Will you benefit from the 2018 tax law changes?

October 30, 2018

2018 brings about one of the most significant United States Federal income tax changes in decades. The Tax Cuts and Jobs Act has a ton of features that are beyond the scope of this article, but I wanted to see what the impact would be on the average family, using same basic calculations. The major changes to the law revolved around 4 areas, tax brackets, exemptions, deductions, and credits.

Changes to the tax brackets

In 2017, Federal tax brackets included 10%, 15%, 25%, 28%, 33%, 35%, and 39.6% – 7 brackets in all. In 2018, we still have 7 brackets, but they are a little lower at 10%, 12%, 22%, 24%, 32%, 35%, and 37%. Here is a chart showing the brackets and the income threshold to enter each bracket.

You can see that while the income thresholds to enter each higher bracket is similar, the percentage is lower is most cases. For example, at a taxable income level of $20,000, you drop from the previous 15% bracket down to 12%. At net taxable income of $80,000, you would have been at 25% in 2017, but now you are at 22% for 2018. Only the 10% and 35% brackets are the same, but the income range that encompasses the 35% bracket is now $200,000 ($400,000 through $600,000), instead of the previously small $54,000 range.

Changes to personal exemptions

A personal exemption of $4,050 was available to each taxpayer on your tax return in 2017. For a married couple with 2 children, that equals $4,050 times 4 or a deduction of $16,200! For 2018, exemptions are removed. To compensate, child tax credits and standard deductions have been increased.

Changes to the standard deduction

The standard deduction for a married couple in 2017 was $12,700. For 2018, this has almost doubled to $24,000. This is a big deal for couples without children since their deduction is now the same as couples with children. Let’s say you are a young couple who don’t have children yet (or you can make the same argument for an older couple who’s children are already grown). Take a look at the chart below.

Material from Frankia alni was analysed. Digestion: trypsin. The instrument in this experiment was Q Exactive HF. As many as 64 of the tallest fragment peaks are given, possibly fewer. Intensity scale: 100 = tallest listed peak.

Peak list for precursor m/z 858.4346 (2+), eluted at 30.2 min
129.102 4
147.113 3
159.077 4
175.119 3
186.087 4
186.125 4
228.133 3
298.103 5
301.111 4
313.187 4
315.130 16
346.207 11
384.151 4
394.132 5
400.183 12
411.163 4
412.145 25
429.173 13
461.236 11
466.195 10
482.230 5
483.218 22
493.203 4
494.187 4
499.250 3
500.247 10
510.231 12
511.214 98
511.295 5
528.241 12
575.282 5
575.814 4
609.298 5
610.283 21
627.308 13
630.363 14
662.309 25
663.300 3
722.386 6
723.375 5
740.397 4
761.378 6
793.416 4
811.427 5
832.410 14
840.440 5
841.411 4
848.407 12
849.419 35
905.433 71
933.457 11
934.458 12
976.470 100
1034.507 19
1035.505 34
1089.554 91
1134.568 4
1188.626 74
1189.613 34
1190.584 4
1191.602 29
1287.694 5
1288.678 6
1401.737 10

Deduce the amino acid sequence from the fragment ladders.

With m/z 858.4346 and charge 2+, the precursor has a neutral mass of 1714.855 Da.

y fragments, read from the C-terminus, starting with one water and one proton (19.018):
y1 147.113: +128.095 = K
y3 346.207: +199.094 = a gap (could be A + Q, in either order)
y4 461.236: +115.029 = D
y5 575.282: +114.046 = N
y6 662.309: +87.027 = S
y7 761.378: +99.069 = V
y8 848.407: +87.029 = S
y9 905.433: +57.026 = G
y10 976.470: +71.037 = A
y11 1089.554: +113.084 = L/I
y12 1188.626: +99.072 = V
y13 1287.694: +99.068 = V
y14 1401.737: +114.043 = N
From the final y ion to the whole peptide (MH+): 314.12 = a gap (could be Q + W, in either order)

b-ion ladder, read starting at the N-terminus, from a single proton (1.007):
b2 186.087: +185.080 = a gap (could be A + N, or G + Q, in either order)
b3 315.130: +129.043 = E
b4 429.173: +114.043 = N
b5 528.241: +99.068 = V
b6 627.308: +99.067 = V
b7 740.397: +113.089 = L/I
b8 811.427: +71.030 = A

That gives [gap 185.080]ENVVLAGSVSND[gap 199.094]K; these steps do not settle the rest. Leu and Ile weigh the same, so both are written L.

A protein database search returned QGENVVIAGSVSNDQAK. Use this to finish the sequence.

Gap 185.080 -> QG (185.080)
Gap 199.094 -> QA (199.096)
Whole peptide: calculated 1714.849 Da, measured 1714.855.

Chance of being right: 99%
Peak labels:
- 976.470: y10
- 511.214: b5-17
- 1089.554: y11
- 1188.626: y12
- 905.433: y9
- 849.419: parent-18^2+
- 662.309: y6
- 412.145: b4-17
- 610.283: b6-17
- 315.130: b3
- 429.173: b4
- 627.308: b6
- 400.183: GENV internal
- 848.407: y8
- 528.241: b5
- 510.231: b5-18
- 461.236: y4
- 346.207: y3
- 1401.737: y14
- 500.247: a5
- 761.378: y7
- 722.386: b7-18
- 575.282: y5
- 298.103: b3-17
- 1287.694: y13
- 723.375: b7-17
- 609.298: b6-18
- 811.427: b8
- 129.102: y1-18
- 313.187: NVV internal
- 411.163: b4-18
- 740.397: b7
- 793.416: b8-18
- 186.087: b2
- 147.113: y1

Comparing two families with the same income, the 2017 law favored families with children by giving them a much larger total deduction. In 2018, two families making the same income have the same deduction, regardless of how many children they have. Of course, the comparison assumes you are taking the standard deduction. The calculation would be very different for those using itemized deductions.

It’s not so say the new law does not favor families with children though; tax credits make up the difference.

Changes to the child tax credit

If you have children under 17, in 2017 you qualified for a $1,000 per child tax credit as long as your family income was under $110,000. For 2018, the credit has been doubled to $2,000 for families with income under $400,000.

Let’s put it all together.

Lower tax brackets, changes to the way exemptions and deductions work, and changes to child tax credit all spell confusion as to whether or not the average family will be hurt by or benefit from the 2018 tax law changes. We can easily remove political opinions by running the math and here is what we get.

In order to simplify the chart, I assumed only a filing status of married filing jointly. A couple making combined income of $100,000  with 2 children will see a significant reduction in tax liability from 2017 to 2018 – $7,733 for 2017 and $4,739 for 2018. That is a 39% reduction in Federal tax. You can see on the bottom half of the graphic that for every income level that I ran, there is a significant tax savings under the new law, with larger tax breaks on families making less than $100,000, especially with children, as compared to high income families.